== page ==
Clearly questions about Zeus or Thor are mythology and appear relevant to the mythology stackexchange. Stories about Paul Bunyan or the Yeti probably aren't relevant. What is the dividing line between Mythology and just stories?
If you want to look at definitions, here are some Wikipedia definitions of mythology and folklore:
According to Alan Dundes, a myth is a sacred narrative explaining how the world and humankind assumed their present form, although, in a very broad sense, the word can refer to any traditional story. Bruce Lincoln defines myth as "ideology in narrative form". Myths may arise as either truthful depictions or overelaborated accounts of historical events, as allegory for or personification of natural phenomena, or as an explanation of ritual. They are transmitted to convey religious or idealized experience, to establish behavioral models, and to teach.
Folklore (or lore) consists of legends, music, oral history, proverbs, jokes, popular beliefs, fairy tales, stories, tall tales, and customs that are the traditions of a culture, subculture, or group. It is also the set of practices through which those expressive genres are shared
Folklore can be divided into four areas of study: artifact (such as voodoo dolls), describable and transmissible entity (oral tradition), culture, and behavior (rituals). These areas do not stand alone, however, as often a particular item or element may fit into more than one of these areas.
I think some of the lines will have to be drawn on a case-by-case basis, especially because, as the Folklore Wikipedia page says,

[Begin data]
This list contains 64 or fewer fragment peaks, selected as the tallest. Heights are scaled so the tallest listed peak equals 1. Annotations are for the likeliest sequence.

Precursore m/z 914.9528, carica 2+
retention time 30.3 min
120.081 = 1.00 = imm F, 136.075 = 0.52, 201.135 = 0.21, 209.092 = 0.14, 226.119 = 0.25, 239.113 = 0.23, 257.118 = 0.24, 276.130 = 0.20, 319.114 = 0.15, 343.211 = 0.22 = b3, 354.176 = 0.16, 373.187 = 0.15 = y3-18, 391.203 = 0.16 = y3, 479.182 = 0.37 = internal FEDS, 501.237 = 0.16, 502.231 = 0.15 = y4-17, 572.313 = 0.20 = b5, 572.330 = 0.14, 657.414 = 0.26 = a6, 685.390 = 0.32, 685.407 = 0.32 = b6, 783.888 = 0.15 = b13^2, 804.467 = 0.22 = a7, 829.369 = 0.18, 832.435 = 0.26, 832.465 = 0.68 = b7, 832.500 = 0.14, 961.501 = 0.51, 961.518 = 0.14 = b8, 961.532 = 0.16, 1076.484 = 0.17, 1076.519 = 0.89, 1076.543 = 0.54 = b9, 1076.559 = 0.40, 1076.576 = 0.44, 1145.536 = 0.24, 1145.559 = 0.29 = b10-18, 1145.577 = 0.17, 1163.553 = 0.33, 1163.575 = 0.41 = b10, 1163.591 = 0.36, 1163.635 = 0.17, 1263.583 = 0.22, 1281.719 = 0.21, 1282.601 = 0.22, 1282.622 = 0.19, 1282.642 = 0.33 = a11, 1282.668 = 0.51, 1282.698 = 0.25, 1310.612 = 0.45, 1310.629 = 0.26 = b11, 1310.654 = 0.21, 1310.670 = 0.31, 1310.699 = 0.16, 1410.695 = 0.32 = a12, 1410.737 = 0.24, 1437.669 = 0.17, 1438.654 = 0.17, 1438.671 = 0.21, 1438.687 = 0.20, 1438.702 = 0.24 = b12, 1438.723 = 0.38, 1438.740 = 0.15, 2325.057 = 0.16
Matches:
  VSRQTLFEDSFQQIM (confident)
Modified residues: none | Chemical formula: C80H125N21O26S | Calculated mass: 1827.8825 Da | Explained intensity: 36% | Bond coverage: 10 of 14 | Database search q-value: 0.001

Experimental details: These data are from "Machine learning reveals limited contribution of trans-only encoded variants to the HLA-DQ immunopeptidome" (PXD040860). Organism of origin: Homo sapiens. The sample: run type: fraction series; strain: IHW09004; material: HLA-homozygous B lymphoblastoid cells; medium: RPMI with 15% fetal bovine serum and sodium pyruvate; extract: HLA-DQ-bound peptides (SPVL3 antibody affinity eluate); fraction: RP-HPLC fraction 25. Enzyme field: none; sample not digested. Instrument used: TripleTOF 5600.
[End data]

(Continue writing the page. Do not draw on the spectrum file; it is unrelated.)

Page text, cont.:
In usage, there is a continuum between folklore and mythology. Stith Thompson made a major attempt to index the motifs of both folklore and mythology, providing an outline into which new motifs can be placed, and scholars can keep track of all older motifs.
At least in my opinion, one of the main lines should be drawn is that a creation story is considered a myth, and as such, any story or set of stories spanning from that creation story is considered part of that mythology. For instance, anything spanning from the Greek pantheon (including human or half-human participants in stories that include the members of that pantheon) would be considered in that mythology. Stories that are not at all related in any manner to a creation story should generally not be considered mythology.
Also, see: What should define Mythology?
When I saw the proposal for a mythology Q & A, I presumed it would be a place to ask mostly about tales rooted in religious and origins or those that were at some time considered sacred by a culture: Dionysus, Jesus of Nazareth, or Valhalla.
But then, how could we rule out that this site will invite questions regarding mythological creatures, like vampires, dragons, and fairies. Many of which are introduced by folklore.
A hard line may be difficult, but it seems that a strong guiding point would be to consider the presence of a strong historical and cultural influence as opposed to something like modern pop culture.
This line might be approached, for example, on the topic of vampires. According to wikipedia:
Tales of supernatural beings consuming the blood or flesh of the living have been found in nearly every culture around the world for many centuries.